As Paul Spudis notes in “The biggest hole in the Moon” (November 2005), this means scientists need a lot more lunar samples from many more places. Moreover, return visits to already sampled sites will let lunar geologists correct their initial views and unravel the real story.
This is why a mission to return samples from the South Pole-Aitken basin received a high priority in a definitive study by the U.S. National Academy of Sciences. Accurate dating of this titanic event will help establish the chronology of the Late Heavy Bombardment.
But what caused the bombardment? Some scientists have questioned its very existence. They say the spike in impact rates around 3.9 billion years ago is a random occurrence, the natural result of having a finite number of big impactors sailing around in Earth’s vicinity. Others argue that because the Imbrium basin impact threw debris over much of the Moon’s nearside, every rock Apollo brought back was essentially sampling that one event.
However, careful study of lunar meteorites — pieces of the Moon that were ejected in impacts and eventually landed on Earth — shows they too have a maximum age of about 4 billion years. Because these meteorites (of which 31 are known) come from random parts of the Moon, they probably don’t share any Imbrium bias and, thus, provide a true picture.
So where did all those big rocks come from? Three studies published in Nature (May 26, 2005) suggest a plausible answer. Rodney Gomes (National Observatory of Brazil), Harold Levison (Southwest Research Institute, United States), Alessandro Morbidelli (Observatoire de la Côte d’Azur, France) and Kleomenis Tsiganis (Observatoire de la Côte d’Azur and University of Thessaloniki, Greece) propose a model that explains the bombardment — and links it to events in the outer solar system.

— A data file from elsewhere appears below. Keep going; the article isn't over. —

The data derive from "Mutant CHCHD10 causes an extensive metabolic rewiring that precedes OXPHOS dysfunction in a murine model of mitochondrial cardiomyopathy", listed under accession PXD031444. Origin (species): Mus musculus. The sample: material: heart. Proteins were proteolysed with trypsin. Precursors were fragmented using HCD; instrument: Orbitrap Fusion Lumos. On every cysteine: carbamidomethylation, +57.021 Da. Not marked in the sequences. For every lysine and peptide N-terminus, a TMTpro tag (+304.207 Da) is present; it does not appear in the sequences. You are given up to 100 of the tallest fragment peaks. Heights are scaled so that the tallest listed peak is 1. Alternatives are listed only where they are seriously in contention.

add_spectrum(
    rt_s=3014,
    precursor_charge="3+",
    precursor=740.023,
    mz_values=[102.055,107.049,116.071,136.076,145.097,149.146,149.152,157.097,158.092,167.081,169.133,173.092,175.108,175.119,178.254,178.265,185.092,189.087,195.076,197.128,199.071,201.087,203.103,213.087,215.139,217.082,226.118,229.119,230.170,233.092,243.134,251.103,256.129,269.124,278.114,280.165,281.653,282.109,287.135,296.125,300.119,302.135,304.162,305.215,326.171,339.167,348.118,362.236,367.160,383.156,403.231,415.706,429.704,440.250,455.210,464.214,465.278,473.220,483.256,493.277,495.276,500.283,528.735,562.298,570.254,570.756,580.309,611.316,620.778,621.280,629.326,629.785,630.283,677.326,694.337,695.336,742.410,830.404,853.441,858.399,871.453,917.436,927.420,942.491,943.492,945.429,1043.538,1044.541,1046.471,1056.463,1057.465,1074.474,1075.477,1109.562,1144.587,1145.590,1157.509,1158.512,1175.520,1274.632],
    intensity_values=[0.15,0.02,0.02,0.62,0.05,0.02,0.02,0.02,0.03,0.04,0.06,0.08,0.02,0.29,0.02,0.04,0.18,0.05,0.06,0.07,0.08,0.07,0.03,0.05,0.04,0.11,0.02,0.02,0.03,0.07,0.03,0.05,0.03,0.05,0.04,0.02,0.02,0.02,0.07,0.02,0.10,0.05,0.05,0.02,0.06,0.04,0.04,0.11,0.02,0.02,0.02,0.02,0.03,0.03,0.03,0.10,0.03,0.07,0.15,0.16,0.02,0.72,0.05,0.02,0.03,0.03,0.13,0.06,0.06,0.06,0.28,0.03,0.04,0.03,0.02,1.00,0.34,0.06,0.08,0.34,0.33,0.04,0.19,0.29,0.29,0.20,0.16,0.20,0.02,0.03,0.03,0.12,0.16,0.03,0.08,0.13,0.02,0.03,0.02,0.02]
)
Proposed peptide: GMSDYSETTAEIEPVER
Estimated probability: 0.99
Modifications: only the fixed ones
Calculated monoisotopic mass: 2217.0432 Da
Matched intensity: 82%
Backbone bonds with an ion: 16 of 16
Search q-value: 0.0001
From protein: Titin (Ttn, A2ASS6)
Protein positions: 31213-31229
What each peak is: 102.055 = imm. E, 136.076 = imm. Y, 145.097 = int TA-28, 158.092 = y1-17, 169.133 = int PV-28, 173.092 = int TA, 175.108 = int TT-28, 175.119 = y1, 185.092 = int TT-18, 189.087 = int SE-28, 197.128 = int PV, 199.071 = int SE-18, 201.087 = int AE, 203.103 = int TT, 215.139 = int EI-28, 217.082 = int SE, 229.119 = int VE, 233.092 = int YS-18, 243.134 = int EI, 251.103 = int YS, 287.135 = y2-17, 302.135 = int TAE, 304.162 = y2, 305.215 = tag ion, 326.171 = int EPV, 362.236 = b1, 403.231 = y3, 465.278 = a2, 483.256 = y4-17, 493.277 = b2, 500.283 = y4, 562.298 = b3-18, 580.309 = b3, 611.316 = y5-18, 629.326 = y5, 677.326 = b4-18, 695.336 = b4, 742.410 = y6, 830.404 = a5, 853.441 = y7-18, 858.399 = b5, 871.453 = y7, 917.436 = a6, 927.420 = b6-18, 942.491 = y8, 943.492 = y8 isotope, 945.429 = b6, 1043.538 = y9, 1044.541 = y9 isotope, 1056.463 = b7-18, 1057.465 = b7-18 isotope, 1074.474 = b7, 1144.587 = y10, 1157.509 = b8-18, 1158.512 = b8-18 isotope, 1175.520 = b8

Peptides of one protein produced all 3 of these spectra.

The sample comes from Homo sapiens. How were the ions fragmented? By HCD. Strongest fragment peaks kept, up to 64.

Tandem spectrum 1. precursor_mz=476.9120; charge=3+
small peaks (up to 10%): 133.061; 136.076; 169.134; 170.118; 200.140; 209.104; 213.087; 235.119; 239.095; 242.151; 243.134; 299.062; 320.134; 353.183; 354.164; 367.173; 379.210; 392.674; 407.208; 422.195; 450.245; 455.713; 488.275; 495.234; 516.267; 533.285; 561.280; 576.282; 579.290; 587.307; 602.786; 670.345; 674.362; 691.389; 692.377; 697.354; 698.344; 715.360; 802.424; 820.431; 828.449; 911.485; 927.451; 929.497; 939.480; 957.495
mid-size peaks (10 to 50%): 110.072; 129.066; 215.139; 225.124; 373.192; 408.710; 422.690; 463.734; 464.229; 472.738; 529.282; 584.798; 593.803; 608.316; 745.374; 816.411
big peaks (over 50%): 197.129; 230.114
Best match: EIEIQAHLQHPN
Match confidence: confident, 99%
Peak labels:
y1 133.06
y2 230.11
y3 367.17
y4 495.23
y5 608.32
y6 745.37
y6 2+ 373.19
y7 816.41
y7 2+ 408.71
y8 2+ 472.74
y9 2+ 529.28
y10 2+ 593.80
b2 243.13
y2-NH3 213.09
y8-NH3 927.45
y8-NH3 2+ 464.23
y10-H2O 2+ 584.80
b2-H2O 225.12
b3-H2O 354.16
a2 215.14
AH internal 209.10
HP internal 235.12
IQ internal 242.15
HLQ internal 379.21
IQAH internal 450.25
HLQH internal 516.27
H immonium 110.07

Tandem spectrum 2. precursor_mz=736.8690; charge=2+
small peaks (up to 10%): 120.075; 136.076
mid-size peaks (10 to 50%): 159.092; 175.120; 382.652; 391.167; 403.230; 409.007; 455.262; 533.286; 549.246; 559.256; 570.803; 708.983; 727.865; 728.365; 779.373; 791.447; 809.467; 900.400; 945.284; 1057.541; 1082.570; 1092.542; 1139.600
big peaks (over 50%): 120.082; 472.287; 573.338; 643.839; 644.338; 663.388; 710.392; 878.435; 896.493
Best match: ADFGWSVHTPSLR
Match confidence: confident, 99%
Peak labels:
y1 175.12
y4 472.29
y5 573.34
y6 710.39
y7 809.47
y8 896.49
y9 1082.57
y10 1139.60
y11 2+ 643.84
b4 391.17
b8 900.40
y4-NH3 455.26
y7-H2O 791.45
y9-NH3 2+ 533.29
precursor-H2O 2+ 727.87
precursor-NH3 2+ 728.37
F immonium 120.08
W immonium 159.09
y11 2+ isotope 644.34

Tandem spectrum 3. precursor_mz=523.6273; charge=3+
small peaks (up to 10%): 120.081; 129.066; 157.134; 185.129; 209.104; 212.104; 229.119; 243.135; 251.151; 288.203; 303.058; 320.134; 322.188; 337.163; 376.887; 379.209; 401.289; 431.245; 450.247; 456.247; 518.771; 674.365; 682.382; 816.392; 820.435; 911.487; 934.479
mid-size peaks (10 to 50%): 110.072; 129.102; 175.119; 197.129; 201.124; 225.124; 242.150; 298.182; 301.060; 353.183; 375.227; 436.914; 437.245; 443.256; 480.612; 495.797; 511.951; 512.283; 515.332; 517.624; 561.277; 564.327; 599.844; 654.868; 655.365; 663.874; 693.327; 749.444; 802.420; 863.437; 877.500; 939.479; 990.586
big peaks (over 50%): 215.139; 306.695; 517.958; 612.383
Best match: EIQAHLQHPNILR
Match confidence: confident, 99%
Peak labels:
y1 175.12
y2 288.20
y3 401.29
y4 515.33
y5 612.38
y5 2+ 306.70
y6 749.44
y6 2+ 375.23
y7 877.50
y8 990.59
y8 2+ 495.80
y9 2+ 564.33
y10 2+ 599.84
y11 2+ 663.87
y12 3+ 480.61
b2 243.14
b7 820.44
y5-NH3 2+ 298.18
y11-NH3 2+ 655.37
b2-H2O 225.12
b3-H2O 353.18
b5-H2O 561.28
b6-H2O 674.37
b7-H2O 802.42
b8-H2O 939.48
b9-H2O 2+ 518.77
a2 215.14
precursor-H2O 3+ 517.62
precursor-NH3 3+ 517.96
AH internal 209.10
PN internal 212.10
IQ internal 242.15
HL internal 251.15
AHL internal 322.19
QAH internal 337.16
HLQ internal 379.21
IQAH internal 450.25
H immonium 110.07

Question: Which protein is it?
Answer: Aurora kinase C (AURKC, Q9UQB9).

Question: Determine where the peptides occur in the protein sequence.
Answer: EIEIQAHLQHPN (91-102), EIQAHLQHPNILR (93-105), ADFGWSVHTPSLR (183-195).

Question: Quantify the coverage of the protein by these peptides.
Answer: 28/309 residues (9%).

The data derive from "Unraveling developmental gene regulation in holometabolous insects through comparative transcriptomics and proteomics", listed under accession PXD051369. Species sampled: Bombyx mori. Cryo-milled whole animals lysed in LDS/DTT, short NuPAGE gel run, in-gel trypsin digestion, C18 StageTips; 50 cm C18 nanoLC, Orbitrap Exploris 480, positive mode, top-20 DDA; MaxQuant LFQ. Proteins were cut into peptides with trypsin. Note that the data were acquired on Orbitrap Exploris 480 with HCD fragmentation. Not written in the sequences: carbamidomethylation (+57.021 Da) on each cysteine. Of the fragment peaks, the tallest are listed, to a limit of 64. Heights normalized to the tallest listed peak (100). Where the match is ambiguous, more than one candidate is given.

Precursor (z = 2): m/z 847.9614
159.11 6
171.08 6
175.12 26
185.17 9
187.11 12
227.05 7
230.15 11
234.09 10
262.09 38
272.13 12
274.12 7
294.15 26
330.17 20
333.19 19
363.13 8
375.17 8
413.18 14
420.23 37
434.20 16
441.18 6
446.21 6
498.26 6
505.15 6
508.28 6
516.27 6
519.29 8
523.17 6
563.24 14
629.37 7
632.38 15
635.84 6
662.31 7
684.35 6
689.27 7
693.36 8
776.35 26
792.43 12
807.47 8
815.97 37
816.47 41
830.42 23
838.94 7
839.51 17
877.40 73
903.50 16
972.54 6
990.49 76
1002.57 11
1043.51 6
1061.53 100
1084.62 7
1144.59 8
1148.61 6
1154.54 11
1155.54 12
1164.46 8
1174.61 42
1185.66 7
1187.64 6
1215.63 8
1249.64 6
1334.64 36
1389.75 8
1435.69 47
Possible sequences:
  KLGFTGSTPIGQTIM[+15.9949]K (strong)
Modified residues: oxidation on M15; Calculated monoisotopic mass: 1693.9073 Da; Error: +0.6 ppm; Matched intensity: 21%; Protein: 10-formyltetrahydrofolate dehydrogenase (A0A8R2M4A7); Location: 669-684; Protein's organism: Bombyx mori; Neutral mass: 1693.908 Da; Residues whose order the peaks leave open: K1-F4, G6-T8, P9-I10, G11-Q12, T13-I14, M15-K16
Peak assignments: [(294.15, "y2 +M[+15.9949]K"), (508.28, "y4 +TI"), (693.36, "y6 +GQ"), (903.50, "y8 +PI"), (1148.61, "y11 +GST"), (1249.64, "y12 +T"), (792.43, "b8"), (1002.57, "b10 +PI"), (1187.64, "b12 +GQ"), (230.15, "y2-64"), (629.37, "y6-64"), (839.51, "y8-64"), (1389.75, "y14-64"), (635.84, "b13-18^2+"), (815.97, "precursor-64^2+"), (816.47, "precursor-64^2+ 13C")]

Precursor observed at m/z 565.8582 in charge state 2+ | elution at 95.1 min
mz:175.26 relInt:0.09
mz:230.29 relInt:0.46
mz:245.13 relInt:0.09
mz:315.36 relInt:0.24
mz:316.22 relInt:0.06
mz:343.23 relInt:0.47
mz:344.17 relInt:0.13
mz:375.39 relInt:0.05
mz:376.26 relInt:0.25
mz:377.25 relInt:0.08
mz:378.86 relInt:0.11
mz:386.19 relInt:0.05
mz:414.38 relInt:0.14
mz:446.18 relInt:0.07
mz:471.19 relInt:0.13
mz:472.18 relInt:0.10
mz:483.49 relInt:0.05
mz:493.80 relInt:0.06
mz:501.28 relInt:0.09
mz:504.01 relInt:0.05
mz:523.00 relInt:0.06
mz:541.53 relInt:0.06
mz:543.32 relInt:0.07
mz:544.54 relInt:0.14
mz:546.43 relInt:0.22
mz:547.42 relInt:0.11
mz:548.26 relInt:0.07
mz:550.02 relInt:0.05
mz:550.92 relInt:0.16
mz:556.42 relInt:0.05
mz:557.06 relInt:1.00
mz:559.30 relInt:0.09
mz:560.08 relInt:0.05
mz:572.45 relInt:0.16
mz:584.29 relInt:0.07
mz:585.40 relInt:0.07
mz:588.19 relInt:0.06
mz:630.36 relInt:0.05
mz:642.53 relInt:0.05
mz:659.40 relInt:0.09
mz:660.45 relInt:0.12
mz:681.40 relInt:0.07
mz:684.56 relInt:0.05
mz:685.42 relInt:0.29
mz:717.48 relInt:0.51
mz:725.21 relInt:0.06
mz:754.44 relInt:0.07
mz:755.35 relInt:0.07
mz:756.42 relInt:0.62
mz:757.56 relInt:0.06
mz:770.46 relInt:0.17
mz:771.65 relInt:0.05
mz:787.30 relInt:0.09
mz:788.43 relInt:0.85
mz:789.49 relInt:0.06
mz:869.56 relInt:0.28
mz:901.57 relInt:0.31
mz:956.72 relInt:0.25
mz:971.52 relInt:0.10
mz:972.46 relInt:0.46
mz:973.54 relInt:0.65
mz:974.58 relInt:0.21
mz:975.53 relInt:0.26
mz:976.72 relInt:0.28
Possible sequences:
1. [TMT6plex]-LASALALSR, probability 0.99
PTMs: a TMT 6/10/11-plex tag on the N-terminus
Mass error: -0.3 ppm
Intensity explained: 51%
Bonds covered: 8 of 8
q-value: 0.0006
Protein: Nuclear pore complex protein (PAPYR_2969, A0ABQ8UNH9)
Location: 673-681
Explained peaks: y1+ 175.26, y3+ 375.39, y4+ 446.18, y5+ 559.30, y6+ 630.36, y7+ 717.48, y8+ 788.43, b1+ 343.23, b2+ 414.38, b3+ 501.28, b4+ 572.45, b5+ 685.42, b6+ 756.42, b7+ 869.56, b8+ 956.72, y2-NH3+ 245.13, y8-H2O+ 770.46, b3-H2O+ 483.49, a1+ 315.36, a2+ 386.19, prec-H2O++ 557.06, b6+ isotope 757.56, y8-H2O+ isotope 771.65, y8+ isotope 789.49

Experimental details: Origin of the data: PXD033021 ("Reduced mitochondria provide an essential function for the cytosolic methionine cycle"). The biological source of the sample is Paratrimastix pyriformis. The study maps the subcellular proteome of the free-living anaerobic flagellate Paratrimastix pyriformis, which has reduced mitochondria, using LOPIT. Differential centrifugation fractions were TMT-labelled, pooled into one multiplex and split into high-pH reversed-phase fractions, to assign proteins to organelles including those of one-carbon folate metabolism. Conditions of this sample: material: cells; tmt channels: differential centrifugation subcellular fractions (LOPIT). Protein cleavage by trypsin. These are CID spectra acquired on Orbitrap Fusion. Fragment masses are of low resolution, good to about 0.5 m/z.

The researchers suggest the gas-giant planets (Jupiter, Saturn, Uranus, and Neptune) all formed relatively close to each other. These protoplanets were surrounded by countless smaller objects, dubbed planetesimals. Computer simulations by the scientists show the gravity of the growing gas giants scattered the planetesimals, sending some inward and others outward.
When this happened, Jupiter moved slightly closer to the Sun. For its part, Saturn moved outward and found itself in an orbit with precisely twice Jupiter’s period. This orbital resonance, occurring about 700 million years after the solar system formed, caused the orbits of both Jupiter and Saturn to become more elliptical. In response, the orbits of the smaller gas giants, Uranus and Neptune, rapidly became much more elliptical. This unsteadiness had the effect of wildly scattering planetesimals throughout the solar system. These careening bodies also disturbed the rocky asteroid belt, adding to the mayhem.
Flying through the inner solar system, this shower of impactors, rocky and icy, blasted enormous basins on the Moon and the other terrestrial bodies.
“It’s very convincing,” says Levison. “We have made several dozen simulations of this process, and statistically the planets end up on orbits very similar to the ones that we see, with the correct separations, eccentricities and inclinations.”